Civil Liberties, Privacy and Transparency Chief Speaks to
Intelligence Oversight at Public Forum
Ben Huebner, Chief of ODNI’s Civil Liberties, Privacy, and Transparency Office, spoke about the Intelligence Community’s (IC) efforts to protect civil liberties and privacy when using Foreign Intelligence Surveillance Act (FISA) authorities at the Cato Institute Surveillance Conference Dec. 6, in Washington, D.C.
The Cato Institute hosted the all-day public conference to explore, independent of politics, the tension between holding intelligence agencies accountable to the legislative branch of government while allowing for the appropriate use of national security authorities.
Huebner joined privacy advocates as the only government participant on a panel entitled, “Overseeing Programmatic Surveillance: FISA §702 and §215.”
Charlie Savage, Washington correspondent for the New York Times and the panel moderator, asked how the civil liberties oversight role differs at ODNI vice the CIA.
Huebner, who was previously the CIA’s Privacy and Civil Liberties Oversight officer, said the role at CIA is more operational.
“Do we do programs or not?” said Huebner. “At ODNI, the role is more about determining the overall IC approach.”
The panel discussed the IC’s use of the USA FREEDOM Act that allows for the collection of call detail records (CDRs). In 2015, the USA FREEDOM Act made changes to Section 215 of the PATRIOT Act to include ending bulk collection by the government of domestic telephony metadata.
Said Huebner, the fundamental difference from the prior (Section 215) program is that under the USA FREEDOM Act, call detail records must now remain at the provider.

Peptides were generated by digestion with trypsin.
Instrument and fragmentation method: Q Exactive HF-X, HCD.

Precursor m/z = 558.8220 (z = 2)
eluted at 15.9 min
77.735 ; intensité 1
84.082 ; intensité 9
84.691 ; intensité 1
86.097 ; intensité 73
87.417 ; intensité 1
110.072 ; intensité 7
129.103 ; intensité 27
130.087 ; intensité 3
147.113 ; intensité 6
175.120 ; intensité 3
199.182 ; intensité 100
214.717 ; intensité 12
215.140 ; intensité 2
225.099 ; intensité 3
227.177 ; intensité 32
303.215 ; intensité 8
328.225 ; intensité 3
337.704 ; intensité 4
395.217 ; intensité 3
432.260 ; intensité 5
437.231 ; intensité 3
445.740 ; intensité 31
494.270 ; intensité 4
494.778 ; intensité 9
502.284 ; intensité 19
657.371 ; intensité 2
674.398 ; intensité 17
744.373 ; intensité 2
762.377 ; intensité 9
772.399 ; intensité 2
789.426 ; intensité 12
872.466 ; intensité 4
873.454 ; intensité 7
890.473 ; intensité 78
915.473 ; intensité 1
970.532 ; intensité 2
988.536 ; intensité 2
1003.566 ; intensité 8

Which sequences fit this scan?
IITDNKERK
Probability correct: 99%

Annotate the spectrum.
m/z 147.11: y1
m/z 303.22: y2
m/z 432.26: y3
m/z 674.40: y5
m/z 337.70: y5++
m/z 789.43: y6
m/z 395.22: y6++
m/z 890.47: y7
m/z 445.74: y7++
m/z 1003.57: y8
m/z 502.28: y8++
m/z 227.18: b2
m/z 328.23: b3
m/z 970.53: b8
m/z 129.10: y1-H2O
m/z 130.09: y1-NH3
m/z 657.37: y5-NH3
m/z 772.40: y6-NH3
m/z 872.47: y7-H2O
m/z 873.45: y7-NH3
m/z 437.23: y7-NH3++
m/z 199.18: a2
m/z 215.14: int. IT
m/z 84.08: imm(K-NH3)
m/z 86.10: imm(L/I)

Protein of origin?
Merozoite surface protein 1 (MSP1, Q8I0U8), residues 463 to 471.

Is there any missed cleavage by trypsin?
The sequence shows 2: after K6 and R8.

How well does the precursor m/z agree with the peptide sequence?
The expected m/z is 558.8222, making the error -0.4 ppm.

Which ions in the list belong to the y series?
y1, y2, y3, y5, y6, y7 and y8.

The USA FREEDOM Act provision authorizing CDRs was originally due to expire Dec. 15, until Congress extended its authorization three months as part of the short-term spending bill that kept the government funded. However, the government has stopped collecting CDRs.
When addressing whether Congress should reauthorize the CDR authority, Huebner explained that one point of view is, if “We’re not using it, move on. But that doesn’t mean it’s not a useful tool in the toolkit. We want to use it when judiciously appropriate.”
Savage also addressed the value of requiring national security authorities to expire through a sunset clause, explaining, “The notion of a sunset is periodic review (by Congress).”
The IC has to justify reauthorization, so that forces conversation about the value of those authorities, said Carrie Cordero, panelist from the Center for a New American Security.
“The goal of [the] USA FREEDOM [Act] was to put in more robust review and transparency,” said Neema Singh Guliani, Legislative Counsel for the American Civil Liberties Union.
Guliani said the new program of collecting CDRs is better than the previous program, but still falls short of where we should be. She cited the positive creation of allowing for an amicus to be appointed to advocate before the FISA Court on novel and significant cases, but said the court sometimes rejects their arguments.
The panel then discussed oversight of FISA Section 702, which authorizes surveillance of non-U.S. persons reasonably believed to be outside the United States for foreign intelligence purposes.
“Oversight starts within the agencies,” said Huebner. “But it’s also a joint responsibility between the Department of Justice and my agency.”
The FISC approves IC FISA 702 targeting, minimization and querying procedures that dictate how the government can obtain and use data.
Congress enacted FISA 702 with oversight by all three branches, executive, judicial and legislative.
“One issue,” said Cordero, “is if that process still functions.”
Other conference sessions included, “Watching the Detectives: Improving Intelligence Oversight;” “A Conversation with the Privacy and Civil Liberties Oversight Board;” and “Return of the Crypto Wars,” among others.
The Cato Institute, according to its website, is a public policy research organization — a think tank — dedicated to the principles of individual liberty, limited government, free markets, and peace. Its scholars and analysts conduct independent, nonpartisan research on a wide range of policy issues.